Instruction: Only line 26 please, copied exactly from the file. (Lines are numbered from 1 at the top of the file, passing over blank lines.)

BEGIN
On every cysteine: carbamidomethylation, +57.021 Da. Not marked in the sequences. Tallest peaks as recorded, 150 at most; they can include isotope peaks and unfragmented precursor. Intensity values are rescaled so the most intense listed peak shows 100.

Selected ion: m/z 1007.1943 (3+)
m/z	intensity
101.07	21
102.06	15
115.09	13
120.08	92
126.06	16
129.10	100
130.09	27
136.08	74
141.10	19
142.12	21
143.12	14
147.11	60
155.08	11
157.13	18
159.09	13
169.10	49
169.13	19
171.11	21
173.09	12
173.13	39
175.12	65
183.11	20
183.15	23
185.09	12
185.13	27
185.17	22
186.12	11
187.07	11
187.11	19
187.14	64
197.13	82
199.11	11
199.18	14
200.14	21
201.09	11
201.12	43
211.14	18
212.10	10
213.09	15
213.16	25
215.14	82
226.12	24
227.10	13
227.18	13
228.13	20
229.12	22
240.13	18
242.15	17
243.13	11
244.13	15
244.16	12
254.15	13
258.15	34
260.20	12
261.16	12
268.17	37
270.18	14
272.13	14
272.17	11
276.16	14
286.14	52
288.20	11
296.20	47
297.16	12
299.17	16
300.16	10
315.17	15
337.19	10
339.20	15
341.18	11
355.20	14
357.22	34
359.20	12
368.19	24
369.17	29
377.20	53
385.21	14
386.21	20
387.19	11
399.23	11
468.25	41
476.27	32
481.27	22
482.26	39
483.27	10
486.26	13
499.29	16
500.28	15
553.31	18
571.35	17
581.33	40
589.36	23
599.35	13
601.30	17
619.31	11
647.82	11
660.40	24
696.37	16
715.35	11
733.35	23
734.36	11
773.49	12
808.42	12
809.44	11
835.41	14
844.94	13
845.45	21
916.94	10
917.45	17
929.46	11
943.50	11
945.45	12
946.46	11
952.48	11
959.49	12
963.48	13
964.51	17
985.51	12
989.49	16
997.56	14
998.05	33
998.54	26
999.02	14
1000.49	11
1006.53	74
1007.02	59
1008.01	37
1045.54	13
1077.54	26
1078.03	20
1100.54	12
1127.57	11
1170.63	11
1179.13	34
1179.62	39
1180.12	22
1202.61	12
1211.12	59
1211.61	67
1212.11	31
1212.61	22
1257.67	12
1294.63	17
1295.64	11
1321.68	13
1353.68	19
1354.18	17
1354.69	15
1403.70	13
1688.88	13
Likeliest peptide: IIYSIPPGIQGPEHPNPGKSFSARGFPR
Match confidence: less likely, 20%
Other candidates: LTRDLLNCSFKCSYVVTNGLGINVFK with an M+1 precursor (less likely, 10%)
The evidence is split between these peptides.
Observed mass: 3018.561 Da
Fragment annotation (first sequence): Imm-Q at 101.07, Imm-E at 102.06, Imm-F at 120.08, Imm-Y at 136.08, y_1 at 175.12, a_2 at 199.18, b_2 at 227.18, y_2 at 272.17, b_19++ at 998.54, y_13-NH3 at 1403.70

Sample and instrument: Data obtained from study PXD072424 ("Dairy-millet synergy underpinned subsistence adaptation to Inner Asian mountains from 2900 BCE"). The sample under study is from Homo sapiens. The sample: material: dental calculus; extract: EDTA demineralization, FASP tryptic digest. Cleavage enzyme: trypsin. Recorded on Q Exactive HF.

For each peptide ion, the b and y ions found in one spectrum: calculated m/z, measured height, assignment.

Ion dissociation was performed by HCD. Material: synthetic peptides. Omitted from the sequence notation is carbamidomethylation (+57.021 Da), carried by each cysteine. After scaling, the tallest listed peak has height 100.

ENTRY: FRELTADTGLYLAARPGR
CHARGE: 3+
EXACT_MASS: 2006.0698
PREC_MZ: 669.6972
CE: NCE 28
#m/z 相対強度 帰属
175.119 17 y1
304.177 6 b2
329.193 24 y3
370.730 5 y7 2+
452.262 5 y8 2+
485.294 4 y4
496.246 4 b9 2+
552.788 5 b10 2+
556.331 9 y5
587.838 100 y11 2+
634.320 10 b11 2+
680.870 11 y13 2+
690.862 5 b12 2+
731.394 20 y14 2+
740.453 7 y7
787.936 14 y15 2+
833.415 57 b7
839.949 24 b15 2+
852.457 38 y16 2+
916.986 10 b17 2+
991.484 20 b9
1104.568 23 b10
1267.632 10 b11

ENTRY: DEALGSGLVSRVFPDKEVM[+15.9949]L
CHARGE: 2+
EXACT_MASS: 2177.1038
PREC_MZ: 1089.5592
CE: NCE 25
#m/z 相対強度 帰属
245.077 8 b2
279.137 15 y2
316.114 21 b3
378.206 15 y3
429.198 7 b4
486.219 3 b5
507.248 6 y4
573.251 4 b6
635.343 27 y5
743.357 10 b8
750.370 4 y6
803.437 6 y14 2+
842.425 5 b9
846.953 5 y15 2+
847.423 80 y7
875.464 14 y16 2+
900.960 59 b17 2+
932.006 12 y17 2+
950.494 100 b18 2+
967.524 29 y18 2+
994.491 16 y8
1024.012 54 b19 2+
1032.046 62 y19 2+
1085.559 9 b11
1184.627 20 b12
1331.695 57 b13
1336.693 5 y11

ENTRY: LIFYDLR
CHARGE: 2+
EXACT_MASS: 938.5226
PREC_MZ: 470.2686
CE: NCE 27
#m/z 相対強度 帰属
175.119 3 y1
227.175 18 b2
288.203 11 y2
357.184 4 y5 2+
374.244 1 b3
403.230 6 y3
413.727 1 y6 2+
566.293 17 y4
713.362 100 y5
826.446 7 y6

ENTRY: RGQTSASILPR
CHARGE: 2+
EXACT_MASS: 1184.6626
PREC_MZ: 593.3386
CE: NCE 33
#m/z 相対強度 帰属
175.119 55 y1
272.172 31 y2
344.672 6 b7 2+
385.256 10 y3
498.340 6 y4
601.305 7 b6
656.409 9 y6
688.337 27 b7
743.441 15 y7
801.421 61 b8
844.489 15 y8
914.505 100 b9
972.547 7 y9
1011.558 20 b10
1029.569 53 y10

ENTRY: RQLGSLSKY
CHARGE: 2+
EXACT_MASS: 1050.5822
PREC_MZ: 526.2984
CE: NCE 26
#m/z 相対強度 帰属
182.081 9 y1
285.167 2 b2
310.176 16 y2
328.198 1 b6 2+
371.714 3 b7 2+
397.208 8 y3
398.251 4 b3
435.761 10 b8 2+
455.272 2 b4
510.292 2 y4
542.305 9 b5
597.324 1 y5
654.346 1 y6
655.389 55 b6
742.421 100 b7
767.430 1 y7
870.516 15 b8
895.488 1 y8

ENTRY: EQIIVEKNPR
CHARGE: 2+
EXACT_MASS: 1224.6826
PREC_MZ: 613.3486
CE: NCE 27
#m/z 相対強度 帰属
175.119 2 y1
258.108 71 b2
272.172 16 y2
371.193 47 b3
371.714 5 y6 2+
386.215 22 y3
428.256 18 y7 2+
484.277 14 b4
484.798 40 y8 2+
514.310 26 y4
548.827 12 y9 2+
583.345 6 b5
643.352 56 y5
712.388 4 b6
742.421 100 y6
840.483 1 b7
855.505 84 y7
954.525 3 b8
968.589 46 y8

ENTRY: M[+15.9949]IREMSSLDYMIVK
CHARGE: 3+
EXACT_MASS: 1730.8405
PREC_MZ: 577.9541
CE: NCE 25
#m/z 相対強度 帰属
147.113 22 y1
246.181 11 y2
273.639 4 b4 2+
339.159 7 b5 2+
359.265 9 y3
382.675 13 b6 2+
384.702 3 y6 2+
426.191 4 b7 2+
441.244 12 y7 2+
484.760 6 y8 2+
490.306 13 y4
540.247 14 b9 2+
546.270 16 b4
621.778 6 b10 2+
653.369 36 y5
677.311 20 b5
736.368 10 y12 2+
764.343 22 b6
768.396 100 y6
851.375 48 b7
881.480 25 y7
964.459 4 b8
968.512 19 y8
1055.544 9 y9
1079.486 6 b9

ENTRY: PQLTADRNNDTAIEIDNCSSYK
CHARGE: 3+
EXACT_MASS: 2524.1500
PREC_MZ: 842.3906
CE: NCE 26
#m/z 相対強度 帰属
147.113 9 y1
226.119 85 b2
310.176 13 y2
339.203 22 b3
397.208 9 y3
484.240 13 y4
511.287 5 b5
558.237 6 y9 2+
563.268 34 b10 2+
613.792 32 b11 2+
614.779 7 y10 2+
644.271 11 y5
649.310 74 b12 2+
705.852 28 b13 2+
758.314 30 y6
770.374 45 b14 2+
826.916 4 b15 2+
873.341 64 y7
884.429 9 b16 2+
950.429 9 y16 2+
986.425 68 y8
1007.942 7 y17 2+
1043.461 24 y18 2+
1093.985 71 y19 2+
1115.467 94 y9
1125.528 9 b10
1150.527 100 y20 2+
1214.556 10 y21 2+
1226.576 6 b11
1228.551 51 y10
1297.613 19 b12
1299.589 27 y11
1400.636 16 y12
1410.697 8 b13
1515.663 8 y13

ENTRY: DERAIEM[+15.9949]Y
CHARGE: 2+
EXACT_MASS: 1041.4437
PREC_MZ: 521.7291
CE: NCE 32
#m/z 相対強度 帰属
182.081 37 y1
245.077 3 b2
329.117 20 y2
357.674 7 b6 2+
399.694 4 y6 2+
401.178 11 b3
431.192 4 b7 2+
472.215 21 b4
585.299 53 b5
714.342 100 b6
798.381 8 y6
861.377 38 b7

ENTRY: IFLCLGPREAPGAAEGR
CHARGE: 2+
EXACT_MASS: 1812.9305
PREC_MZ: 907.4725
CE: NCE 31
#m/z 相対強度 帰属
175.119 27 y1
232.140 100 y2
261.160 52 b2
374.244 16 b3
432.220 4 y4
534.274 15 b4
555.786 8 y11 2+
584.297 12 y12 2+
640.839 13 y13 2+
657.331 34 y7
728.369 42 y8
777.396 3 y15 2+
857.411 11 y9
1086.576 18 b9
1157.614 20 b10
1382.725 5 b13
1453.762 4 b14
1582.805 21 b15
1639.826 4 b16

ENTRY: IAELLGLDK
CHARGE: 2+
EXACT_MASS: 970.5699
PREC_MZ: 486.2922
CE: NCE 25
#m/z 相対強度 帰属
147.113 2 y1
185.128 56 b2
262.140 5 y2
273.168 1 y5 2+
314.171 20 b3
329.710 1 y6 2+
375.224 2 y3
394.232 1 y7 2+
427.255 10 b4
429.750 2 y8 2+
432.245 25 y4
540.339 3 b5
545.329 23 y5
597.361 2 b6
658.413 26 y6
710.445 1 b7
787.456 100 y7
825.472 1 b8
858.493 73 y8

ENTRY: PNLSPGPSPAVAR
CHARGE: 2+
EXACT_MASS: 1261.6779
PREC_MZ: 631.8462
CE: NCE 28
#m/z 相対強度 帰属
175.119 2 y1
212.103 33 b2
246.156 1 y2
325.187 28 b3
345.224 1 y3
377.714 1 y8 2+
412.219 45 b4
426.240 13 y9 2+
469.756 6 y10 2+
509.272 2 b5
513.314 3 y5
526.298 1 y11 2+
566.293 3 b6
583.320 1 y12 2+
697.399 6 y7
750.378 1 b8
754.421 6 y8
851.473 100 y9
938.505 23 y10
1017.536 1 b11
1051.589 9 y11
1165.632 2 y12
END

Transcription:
183.15	23